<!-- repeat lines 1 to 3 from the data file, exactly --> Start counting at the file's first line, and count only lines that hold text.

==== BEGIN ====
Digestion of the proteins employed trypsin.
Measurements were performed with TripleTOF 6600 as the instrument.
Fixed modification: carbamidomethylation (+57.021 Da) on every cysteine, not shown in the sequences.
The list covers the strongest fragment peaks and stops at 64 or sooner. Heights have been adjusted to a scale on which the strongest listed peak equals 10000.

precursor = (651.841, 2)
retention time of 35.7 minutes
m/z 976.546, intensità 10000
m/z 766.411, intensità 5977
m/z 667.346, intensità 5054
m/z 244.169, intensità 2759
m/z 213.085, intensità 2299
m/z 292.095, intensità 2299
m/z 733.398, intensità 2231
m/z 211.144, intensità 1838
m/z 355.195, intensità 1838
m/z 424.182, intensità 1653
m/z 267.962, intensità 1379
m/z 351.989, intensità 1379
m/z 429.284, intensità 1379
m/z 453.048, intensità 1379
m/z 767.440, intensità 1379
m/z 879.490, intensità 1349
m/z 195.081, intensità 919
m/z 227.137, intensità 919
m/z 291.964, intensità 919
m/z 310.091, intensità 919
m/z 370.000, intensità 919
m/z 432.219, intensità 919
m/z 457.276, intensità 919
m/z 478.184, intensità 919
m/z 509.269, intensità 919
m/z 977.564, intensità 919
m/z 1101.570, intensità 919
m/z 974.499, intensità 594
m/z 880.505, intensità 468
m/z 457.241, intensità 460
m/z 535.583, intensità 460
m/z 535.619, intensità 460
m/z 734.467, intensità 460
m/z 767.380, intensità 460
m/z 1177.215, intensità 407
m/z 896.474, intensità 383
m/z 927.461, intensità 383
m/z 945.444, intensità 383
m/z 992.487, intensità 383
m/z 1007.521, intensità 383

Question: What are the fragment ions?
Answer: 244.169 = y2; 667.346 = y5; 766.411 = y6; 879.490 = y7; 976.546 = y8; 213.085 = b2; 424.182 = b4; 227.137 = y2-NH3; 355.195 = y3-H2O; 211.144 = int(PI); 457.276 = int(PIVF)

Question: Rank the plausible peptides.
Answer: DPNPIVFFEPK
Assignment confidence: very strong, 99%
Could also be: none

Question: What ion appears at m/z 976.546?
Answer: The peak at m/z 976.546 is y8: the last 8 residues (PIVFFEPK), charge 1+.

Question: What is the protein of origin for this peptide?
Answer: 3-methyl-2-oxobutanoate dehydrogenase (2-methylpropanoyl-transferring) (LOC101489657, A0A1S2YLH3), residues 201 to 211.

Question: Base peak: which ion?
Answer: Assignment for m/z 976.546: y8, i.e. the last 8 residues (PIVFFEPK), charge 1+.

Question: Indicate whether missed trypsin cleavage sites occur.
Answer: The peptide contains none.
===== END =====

Digestion of the proteins employed trypsin.
Measurements were performed with TripleTOF 6600 as the instrument.
Fixed modification: carbamidomethylation (+57.021 Da) on every cysteine, not shown in the sequences.